Medicine and the Liberal Arts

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Whether they complete their degrees in the College of Arts and Letters or the College of Science, Notre Dame students are admitted to medical school at a rate that is twice the national average.

Our students are undoubtedly well-trained for the scientific challenges of a medical career, but we believe we can — and should — do more. Informed by our Catholic mission, we believe that the very best medical professionals should be as well trained in empathy, in ethics, and in the social and historical background of medicine as they are in the science.

That is the aim of the Reilly Center's new Medicine and the Liberal Arts program, which will include lectures, conferences, classes, and professionalization opportunities—including summer fellowships, mentorship opportunities, and support for research positions, lab placements, and relevant internships for Arts and Letters pre-health majors.

While the programming is aimed primarily at pre-health students in Arts and Letters, it will be of interest to all students who wish to gain a better understanding of the nature of medicine, through the humanities, fine arts, and social sciences.

Educating the Whole Physician Lecture Series

March 3, 2020 (invited by Lindsey Breitwieser, Gender Studies Program)
4:30pm - 5:30pm
214 DeBartolo Hall
Theorizing Queer Embodiment: On Medical Violence and Intersex Experience
Hil Malatino, Assistant Professor of Women's, Gender, and Sexuality Studies, Affiliate Faculty in the Department of Philosophy, and Research Associate with the Rock Ethics Institute, Penn State University
Abstract: This talk examines the phenomenon of “queer embodiment”--  experiences of the body that don’t cohere according to cis-centric, sexually dimorphic, repronormative conceptions of somatic normalcy. Focusing in particular on intersex subjects, Malatino examines their encounters with biomedical technologies and medico-scientific understandings of gender pathology, and explores the ways in which the ontology of gender difference developed by the architects of modern sexology is consistently in tension with the embodied experience of intersex, trans, non-binary, and gender non-conforming subjects.

April 15, 2020 (invited by Kathleen Eggleson, Indiana University School of Medicine South Bend)
4:30pm - 5:30pm
131 DeBartolo Hall
Materializing Illness: Collaborating Across Art and Bioethics
Devan Stahl, Assistant Professor of Religion at Baylor University
Darian Stahl, American Printmaker and Bookmaker and PhD Humanities student at Concordia University

Abstract: The presenters explore the intersections of biomedicine, narrative, and fine art to shed light on the meaning of illness. Dr. Devan Stahl will narrate her experience of being diagnosed with MS through the use of MRIs and how those images came to shape her understanding of illness. From her perspective as a medical ethicist, chaplain, and patient, these medical imagines cannot capture the lived experience of illness within individual bodies or within the cultural context. Dr. Stahl will place that pathography into typologies commonly used in literature and medical humanities to reveal the types of illness narratives that are frequently underrepresented. The second presenter, Darian Goldin Stahl, MFA, will describe how she uses those same MRIs and other medical ephemera from the scanning process to create prints, installations, and Artists’ books that layer flesh and scans to sensorially nuance the lived experiences of illness. By merging representations of their own bodies, the presenters reconstruct ill-identity in mutuality. Together, the Stahls investigate the significance of this patient-printmaker collaboration, including how it challenges the power-ontology of biomedicine and what possibilities emerge as a result of making space for a multidisciplinary perspective on illness.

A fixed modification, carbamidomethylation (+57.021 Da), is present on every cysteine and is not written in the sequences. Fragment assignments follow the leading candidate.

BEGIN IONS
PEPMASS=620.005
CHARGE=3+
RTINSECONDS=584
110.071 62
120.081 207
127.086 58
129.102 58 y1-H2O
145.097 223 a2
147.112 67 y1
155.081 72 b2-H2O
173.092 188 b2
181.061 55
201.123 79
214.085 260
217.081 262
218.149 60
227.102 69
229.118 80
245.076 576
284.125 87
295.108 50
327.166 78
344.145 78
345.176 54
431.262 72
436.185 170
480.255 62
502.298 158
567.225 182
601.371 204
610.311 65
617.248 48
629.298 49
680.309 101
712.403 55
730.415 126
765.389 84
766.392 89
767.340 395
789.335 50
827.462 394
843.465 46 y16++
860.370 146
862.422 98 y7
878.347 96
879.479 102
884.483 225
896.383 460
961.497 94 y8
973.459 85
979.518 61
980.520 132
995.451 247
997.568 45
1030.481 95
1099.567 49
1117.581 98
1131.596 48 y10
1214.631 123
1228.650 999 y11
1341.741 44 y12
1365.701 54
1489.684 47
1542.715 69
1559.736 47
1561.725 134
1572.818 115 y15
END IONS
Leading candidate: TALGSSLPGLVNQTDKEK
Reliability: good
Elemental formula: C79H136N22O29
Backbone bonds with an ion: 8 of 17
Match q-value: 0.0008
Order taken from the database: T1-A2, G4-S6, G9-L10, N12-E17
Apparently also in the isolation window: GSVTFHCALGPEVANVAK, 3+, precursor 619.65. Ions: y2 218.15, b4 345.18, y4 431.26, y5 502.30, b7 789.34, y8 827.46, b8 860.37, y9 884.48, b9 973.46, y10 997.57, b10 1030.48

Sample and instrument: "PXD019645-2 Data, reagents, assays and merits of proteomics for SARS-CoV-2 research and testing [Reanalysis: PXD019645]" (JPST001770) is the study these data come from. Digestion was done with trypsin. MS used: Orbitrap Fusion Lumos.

April 22, 2020 (invited by Vanesa Miseres, Department of Romance Languages and Literature)
4:30pm - 5:30pm
131 DeBartolo Hall
Charlatans and Medicine in 19th-Century Latin America
Irina Podgorny, Visiting Scholar at the Max Planck Institute in the History of Science and Permanent Research Fellow at the Argentine National Council of Science (CONICET)
Abstract: The charlatan (or quack) is a historical character defined by his itinerant existence. Traveling from one marketplace to another, dealing in exotic objects and remedies, organizing shows and exhibitions, performing miraculous cures by appealing to the healing power of words and medicaments, charlatans have traversed Europe since medieval times. Far from being confined to certain countries or regions, they were everywhere, repeating almost the same sales strategies, the same words, the same sequence of performances. Podgorny’s lecture will present the network of itinerant characters that circulated antiquities, photographs, remedies, and natural history collections in South America from the 1860s to the 1880s, in order to shed light on the role of traveling conmen, quacks, and charlatans as both agents of the circulation of knowledge and intermediaries between professional and popular medicine.

Check our calendar for other medical-related events on campus
and at the IU School of Medicine - South Bend:


Nick Schneeman

“Having that broad-based liberal arts foundation was a huge advantage. It has let me see medicine and health systems in a way that maybe my colleagues didn’t.” — Dr. Nick Schneeman ’80, physician and co-founder of Genevive (formerly Geriatric Services of Minnesota)


Brianna Aoyama

"My liberal arts education gave me a perspective that influences the way I interact with and treat patients. I was always one of the first in my medical school class to consider all the other non-medical reasons that my patient may be sick.”
— Dr. Brianna Aoyama ’12, Pediatrician, Providence, Rhode Island